Star Wars Battlefront: A Retrospective

As of the time of this writing, DICE’s Star Wars Battlefront is what most would consider to be a “complete” game. Since its release in November of 2015, Battlefront has received four major expansion packs along with dozens of smaller updates, all of which have helped to turn it into one of the most comprehensive and immersive Star Wars shooters available to modern gamers.

While it wasn’t everyone’s cup of tea, Battlefront performed well enough for publisher Electronic Arts to greenlight a sequel which is set to arrive later this year, so I thought now is as good a time as any to look back on my own experiences with the game and offer my thoughts on what I want to see in the sequel.

In A Galaxy Far, Far Away….

Whether you’re a fan of competitive multiplayer shooters or not, there’s no denying that, under the right conditions, Star Wars Battlefront can be an incredibly immersive experience. There’s really nothing quite like plunging into the thick of combat as you engage in massive 20v20 battles (DICE brought the full force of its experience with the Battlefield series to bear) which are themed around iconic Star Wars conflicts like the Battle of Hoth or the Rebel Alliance’s infiltration of the forest-covered Endor moon.

Even Battlefront’s smaller team-based conflicts like Blast (Team Deathmatch) and Heroes vs. Villains can sweep the average player up in Star Wars nostalgia, and that’s in no small part thanks to the game’s high attention to detail and graphical fidelity.

Personally, I took to Battlefront surprisingly well considering my usual aversion for competitive shooters, and for me it was the little things that wound up being just as important as the immersive and chaotic large-scale battles. I love being able to switch between first and third-person and also not having to worry about constantly reloading my weapon (though Battlefront’s heat-based weapon handling mechanics also taught me how to be a more patient third-person shooter player).

The game has a pretty balanced spread of different armaments and auxiliary abilities which means it isn’t terribly hard to improve your skills on the fly, and I dare to you find a secondary ability in any other shooter game that’s as fun to use as Battlefront’s Jump Pack.

However, as great as all of the above is, it took me a while to appreciate it all in full since Battlefront isn’t without its negative aspects, even after being available publicly for a year and some change.

Rebel Scum

I was initially drawn to Battlefront around the time when DICE announced it would be adding an offline Skirmish mode to the game. Skirmish allows either one or two players (through both online and local couch co-op) to play matches of the game’s two most iconic modes, Walker Assault (basically Battlefront’s version of the Rush mode from the Battlefield series) and Fighter Squadron (pure ship-based combat), but it also doesn’t allow the player to earn any XP or Credits for their profile, making it little more than a fun novelty for most players.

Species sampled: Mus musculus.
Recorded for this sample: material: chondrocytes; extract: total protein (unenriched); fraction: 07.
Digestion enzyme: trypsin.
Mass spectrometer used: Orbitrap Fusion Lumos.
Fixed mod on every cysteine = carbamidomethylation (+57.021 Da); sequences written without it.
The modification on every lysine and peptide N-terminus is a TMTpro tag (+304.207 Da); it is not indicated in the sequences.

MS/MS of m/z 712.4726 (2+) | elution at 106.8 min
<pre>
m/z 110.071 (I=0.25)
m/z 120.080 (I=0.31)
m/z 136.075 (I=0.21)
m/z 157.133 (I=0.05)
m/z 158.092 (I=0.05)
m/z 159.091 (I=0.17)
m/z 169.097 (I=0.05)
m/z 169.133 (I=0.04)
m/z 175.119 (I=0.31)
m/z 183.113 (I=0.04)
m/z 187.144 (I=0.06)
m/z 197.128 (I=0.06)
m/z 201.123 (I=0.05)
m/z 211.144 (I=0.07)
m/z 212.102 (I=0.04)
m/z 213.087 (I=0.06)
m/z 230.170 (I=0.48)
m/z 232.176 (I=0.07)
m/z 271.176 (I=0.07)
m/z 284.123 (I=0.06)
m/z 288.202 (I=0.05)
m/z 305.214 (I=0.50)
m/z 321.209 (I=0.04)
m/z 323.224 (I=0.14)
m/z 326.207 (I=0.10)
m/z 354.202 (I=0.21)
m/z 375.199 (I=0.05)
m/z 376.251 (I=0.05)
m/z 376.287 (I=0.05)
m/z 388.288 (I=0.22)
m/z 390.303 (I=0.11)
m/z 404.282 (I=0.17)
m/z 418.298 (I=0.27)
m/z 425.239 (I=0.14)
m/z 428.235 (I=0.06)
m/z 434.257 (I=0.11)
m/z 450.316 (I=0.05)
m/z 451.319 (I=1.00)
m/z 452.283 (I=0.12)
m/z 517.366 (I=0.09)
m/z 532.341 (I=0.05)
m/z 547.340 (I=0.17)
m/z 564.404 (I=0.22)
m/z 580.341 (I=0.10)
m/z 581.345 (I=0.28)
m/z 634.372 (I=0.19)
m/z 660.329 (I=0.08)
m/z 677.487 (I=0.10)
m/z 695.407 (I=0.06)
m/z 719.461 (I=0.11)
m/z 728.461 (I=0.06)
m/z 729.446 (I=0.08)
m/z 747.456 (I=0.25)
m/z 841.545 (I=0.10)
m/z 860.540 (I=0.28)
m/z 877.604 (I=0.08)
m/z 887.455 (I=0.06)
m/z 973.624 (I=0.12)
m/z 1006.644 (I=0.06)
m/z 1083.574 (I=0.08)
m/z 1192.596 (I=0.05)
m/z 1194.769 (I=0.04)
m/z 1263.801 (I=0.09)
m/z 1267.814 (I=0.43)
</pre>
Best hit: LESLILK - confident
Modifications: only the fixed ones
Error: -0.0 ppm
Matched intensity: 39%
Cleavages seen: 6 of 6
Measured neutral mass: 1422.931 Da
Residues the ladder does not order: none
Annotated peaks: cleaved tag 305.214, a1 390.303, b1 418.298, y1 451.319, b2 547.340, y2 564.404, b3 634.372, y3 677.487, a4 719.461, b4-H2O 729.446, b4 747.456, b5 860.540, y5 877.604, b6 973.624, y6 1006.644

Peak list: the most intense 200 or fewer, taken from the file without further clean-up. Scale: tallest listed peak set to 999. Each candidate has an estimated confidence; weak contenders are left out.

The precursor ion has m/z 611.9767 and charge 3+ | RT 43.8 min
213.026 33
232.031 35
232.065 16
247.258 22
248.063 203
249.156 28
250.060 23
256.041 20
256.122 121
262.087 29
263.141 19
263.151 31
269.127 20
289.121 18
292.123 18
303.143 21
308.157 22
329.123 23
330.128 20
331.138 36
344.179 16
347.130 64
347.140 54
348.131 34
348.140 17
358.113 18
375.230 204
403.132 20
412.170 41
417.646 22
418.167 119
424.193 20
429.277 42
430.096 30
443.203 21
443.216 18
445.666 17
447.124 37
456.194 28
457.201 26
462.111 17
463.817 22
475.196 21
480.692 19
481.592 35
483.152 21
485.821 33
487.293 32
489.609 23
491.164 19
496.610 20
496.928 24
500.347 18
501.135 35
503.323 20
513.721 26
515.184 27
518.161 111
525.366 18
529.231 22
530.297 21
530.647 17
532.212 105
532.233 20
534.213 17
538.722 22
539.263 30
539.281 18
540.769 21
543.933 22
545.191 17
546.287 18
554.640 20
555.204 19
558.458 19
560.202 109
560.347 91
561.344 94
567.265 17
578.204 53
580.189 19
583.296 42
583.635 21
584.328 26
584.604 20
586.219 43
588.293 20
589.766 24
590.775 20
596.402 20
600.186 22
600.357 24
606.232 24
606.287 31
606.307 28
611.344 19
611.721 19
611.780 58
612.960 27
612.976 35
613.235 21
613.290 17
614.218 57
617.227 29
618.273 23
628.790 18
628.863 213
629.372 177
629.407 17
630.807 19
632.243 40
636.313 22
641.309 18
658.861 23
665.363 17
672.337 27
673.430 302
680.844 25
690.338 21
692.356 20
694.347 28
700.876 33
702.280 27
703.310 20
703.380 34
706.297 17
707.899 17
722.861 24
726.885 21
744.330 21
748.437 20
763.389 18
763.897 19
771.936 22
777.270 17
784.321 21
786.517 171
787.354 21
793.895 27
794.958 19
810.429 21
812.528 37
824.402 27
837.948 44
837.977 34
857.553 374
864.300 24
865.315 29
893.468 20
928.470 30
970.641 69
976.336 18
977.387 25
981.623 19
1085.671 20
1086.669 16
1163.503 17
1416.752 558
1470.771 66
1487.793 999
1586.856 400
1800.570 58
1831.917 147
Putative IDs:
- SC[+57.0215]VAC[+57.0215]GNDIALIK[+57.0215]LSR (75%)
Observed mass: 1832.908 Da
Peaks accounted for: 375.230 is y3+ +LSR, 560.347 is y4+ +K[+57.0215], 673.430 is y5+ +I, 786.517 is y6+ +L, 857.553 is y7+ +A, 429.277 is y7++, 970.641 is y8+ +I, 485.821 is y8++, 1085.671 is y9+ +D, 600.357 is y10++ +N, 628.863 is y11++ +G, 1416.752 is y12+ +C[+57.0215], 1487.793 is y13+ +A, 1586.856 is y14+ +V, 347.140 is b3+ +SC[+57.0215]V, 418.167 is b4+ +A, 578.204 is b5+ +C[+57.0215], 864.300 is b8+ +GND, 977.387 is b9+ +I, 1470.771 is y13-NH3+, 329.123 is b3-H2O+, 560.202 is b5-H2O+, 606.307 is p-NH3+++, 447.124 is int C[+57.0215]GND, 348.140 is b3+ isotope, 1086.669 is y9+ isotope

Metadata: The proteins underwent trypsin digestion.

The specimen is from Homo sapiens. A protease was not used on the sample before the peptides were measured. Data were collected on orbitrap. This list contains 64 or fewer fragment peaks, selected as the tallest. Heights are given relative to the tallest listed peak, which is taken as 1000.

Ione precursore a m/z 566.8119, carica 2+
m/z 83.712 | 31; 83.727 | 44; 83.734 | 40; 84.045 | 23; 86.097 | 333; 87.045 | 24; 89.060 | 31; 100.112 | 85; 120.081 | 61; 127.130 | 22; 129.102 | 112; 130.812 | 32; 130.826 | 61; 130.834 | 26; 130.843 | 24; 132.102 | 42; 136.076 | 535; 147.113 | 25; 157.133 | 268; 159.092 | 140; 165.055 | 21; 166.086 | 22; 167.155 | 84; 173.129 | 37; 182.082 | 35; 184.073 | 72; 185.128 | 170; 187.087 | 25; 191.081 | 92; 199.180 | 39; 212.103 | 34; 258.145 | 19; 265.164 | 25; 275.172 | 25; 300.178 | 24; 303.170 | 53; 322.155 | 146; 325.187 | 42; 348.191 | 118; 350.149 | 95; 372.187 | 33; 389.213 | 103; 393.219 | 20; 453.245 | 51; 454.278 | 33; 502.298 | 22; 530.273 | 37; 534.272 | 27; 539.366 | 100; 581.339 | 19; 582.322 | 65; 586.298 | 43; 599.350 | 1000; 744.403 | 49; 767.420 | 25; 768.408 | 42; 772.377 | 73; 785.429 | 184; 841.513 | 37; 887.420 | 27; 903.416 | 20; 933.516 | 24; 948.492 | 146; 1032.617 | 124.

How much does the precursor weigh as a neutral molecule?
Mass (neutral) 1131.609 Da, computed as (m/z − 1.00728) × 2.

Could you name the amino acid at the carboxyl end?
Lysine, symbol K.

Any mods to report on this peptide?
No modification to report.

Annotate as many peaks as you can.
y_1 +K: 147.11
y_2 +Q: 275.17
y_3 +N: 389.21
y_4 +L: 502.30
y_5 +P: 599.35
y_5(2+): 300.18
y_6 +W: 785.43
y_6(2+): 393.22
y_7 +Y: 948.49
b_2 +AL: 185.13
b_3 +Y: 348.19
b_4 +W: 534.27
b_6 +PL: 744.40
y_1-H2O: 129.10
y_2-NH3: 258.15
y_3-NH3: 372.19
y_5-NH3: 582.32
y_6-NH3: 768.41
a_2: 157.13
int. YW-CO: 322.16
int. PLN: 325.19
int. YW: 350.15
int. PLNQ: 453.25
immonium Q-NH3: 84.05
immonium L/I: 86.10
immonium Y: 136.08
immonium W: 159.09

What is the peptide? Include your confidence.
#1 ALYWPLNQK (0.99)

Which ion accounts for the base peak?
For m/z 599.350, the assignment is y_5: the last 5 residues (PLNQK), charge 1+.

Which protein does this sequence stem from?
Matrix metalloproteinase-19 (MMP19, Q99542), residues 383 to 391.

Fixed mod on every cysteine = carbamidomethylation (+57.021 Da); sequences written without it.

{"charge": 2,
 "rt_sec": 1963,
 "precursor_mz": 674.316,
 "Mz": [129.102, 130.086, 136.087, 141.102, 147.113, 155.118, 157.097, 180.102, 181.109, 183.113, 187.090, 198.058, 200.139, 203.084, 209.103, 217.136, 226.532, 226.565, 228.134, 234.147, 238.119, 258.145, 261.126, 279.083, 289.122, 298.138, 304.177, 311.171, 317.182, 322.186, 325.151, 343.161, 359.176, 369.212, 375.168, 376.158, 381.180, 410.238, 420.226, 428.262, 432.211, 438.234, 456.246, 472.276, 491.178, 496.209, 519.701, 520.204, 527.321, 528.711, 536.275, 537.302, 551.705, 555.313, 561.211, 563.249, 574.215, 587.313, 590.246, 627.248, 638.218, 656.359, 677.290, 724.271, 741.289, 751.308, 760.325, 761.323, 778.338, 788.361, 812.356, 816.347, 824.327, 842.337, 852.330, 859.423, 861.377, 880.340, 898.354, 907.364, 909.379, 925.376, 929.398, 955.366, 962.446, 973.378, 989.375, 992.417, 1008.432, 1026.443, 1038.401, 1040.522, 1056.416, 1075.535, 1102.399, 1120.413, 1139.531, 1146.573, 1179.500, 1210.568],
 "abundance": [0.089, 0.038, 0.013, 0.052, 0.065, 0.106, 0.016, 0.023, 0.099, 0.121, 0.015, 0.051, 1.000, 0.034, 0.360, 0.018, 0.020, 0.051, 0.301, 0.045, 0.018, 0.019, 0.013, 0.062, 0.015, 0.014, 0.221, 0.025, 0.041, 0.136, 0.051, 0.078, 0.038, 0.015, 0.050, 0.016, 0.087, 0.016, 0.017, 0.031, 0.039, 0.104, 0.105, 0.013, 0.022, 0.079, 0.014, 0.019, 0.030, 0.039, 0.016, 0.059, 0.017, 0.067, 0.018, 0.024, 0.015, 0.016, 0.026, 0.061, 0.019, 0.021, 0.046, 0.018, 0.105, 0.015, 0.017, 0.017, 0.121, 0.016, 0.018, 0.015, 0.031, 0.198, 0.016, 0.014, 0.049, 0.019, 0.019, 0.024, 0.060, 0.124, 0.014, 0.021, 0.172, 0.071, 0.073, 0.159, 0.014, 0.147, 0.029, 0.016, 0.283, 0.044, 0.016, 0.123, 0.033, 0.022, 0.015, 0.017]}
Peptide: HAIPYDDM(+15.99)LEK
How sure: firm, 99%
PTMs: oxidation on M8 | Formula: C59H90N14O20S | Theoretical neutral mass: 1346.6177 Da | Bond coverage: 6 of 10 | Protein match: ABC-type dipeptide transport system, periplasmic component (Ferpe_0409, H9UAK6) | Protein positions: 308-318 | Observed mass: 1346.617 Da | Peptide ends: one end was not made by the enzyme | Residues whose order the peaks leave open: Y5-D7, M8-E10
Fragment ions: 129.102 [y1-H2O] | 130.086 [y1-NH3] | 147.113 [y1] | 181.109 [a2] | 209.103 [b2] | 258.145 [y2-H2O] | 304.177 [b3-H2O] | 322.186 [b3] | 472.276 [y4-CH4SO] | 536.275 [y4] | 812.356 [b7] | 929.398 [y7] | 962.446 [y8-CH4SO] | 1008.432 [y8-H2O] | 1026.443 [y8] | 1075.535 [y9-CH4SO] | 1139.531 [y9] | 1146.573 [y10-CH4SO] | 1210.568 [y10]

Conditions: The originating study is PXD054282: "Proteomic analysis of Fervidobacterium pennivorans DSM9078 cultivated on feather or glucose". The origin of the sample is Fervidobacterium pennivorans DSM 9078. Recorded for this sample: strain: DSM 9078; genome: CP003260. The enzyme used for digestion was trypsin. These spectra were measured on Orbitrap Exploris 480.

The wave-based Survival mode which shipped with Battlefront isn’t much different, offering paltry Credit rewards (Credits are used to buy new weapons and ancillary items) for reaching certain score tiers. In short, if you want to play Battlefront without partaking of its online competitive multiplayer, there’s really not much meat to chew on.

This problem has been compounded somewhat by the fact that none of the new maps or features introduced in Battlefront’s four DLC expansions are available for use in Skirmish, which means that once the game’s online community starts to die off, they’ll be pretty much completely inaccessible.

Since DICE has moved a majority of its efforts over to the upcoming sequel, it has also been very slow to correct issues in the original Battlefront, much to the chagrin of the game’s community. And, of course, the lack of a proper story-based single-player campaign can be felt keenly, if only because how well-received the story campaigns from the older Battlefront games were.

Bringing Balance To The Force

The silver lining to the above caveats is that DICE has a chance to correct all of it and more in this year’s sequel. It has already been more or less confirmed that the sequel will have a story campaign and that it will likely utilize material from both the original Star Wars trilogy and the newer movies (with the exception of a single map inspired by The Force Awakens and the Rogue One: Scarif expansion, all of Battlefront’s content was pulled from the original Episode IV, V, and VI trilogy).

As for personal recommendations, I would obviously be grateful for any offline game modes which still allowed for full progression gain (a pipedream I know, but a guy can hope) for those times when I didn’t feel like getting fragged by other players. It would also be cool if character customization was expanded beyond its admittedly limited scope in Battlefront and allowed players to pick not only their character’s head and emotes but also their outfit and maybe even their facial features and voice.

Lastly, getting to play as custom Jedi and Sith characters (maybe as some sort of reward for performing well) would be incredibly cool, if only because the amount of playable Force users in Battlefront is so small. 

I honestly don’t expect the upcoming Battlefront sequel to have all of the above additions, but it’s comforting to think about how DICE is planning to expand and deepen the already serviceable experience which Battlefront players of today are treated to. It is somewhat unfortunate that DICE’s first Star Wars Battlefront game will likely be most widely remembered as a sort of “dry run” for future Battlefront games, but if DICE’s first attempt can be so compelling, then what follows will surely be a worthy investment for Star Wars fans all over.